Now that the prima facie case is front and center of policy makers’ minds, we should be clear about just what high cost environmental regulations should be removed to meet societal expectations and level the playing field for small manufacturers.


Mr Timmons made a broad call for modernization of infrastructure relating to transport, energy and technology. Mr Timmons provided the headline figure that there is an infrastructure funding gap in surface transportation of $1.1 trillion over the 10 year period from 2016 to 2025. The figure is an estimate prepared in a report for the American Society of Engineers and covers funding for highways, bridges, commuter rail and transit systems.[5] Below, we report some details from the engineers’ report.

The economic impact of poor surface transportation is large. The report estimates that more than 40 per cent of buses and 25 per cent of rail transit systems are in marginal or poor condition.[6] On roads and bridges, the report states that quality has been improving over the past six years – there are fewer roads in poor condition and fewer bridges that are structurally deficient. Further, funding has been stabilized. So it is not the case that policy makers have simply ignored the poor conditions of roads and bridges. However, the report then goes on to state that funding for these improvements has come from a shift from new investment to maintenance, meaning that we will see adverse economic impacts on vehicle costs and time delays from higher usage of existing infrastructure.

How much impact? The loss of an estimated 1 million jobs by 2025, and after that a decline in average productivity as economic activity shifts from knowledge- and technology-based roles to lower paying service sectors.[7]

While not part of Mr Timmons’ presentation, the association has considered how its proposed transport infrastructure funding increases could be paid for – increasing taxes on gas and registration fees, and a fee on miles travelled.[8] It would be useful to go one step further, and think about the participants who benefit most from specific infrastructure improvements in order to decide on priorities.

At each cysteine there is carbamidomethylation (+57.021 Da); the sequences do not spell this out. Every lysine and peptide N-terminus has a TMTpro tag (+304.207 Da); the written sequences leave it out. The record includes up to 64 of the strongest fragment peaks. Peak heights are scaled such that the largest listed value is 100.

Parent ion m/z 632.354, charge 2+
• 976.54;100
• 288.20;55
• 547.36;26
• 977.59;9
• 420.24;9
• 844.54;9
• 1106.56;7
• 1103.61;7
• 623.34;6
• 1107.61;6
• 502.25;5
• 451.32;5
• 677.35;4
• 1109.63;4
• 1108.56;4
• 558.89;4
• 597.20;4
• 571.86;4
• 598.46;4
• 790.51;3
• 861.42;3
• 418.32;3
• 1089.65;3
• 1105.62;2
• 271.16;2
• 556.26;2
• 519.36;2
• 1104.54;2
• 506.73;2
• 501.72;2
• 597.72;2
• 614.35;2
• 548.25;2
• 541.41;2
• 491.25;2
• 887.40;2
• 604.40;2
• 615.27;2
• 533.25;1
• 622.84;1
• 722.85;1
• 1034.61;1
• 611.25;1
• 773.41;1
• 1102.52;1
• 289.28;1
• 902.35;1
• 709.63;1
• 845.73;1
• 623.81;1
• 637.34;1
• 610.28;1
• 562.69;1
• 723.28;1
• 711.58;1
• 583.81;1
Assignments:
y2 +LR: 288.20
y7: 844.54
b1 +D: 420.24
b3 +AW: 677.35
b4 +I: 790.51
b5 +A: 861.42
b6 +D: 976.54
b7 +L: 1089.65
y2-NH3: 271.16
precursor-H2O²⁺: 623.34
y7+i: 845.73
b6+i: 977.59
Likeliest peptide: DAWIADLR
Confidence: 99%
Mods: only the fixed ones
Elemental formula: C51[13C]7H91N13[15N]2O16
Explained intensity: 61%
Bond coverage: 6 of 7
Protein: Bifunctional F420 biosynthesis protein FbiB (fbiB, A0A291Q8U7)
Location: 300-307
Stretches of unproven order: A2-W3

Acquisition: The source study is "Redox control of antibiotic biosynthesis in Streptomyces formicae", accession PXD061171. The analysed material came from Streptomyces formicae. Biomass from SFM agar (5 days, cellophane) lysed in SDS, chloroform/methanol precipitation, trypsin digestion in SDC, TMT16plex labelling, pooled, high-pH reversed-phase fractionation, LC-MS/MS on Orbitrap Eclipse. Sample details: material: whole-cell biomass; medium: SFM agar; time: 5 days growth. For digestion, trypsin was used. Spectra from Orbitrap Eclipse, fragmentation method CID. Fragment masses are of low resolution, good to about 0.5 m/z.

Specifically, taxing the drivers of cars and trucks provides base funding for roads and provides incentives for workers to attempt to lessen their commute. But it does not help us to decide which new roads or other infrastructure should be funded, and the benefits from new infrastructure are not evenly dispersed. Businesses located close to an upgraded road, rail or port will receive the greatest benefit.

This means that value capture is worth considering. Value capture comprises levies on owners of unimproved land to reflect the increase in land value from spending on nearby infrastructure, the sale of development rights, and a charge for a change in use.

Value capture mechanisms are a way of generating more private sector funding, but importantly they generate signals for policy makers about which infrastructure investments are expected to generate the most economic value.


In short, the association has made the prima facie case that economic growth would benefit from lower corporate taxes, lower regulation and greater infrastructure funding. What matters next is the details: (a) developed countries have lower corporate taxes but also have broad-based value-added taxes; (b) lower regulatory burden really means lower environmental burden so we need to be specific about how costs can be shifted from small manufacturers while still maintaining environmental standards; and (c) we would see efficiency gains from using a market-based mechanism like value capture to determine infrastructure priorities.




[1] The Organization for Economic Cooperation and Development reports 2016 corporate tax rates of 34 per cent in France, 30 per cent in Germany, 31 per cent in Italy, 27 per cent in Canada and 20 per cent in the United Kingdom.

[2] Crain, W.M., and N.V. Crain, 2014. “The cost of federal regulation to the U.S. economy, manufacturing and small business: A report for the National Association of Manufacturers,” September 10, 2014.

[3] Crain & Crain (2014), Table 1, p. 2. A small firm has less than 50 employees.

[4] Crain & Crain (2014), Table 12, p. 53. The basis for the allocation of regulatory costs across industry sector and type of cost is given in Table 9, p. 47.

[5] Economic Development Research Group, 2016. “Failure to act: Closing the infrastructure funding gap for America’s economic future,” Report prepared for the American Society of Civil Engineers (hereafter The Infrastructure Report).

[6] The Infrastructure Report, p. 13.

[7] The Infrastructure Report, p. 13.

[8] National Association of Manufacturers, 2016. “Building to win,” p. 28.

bottom of page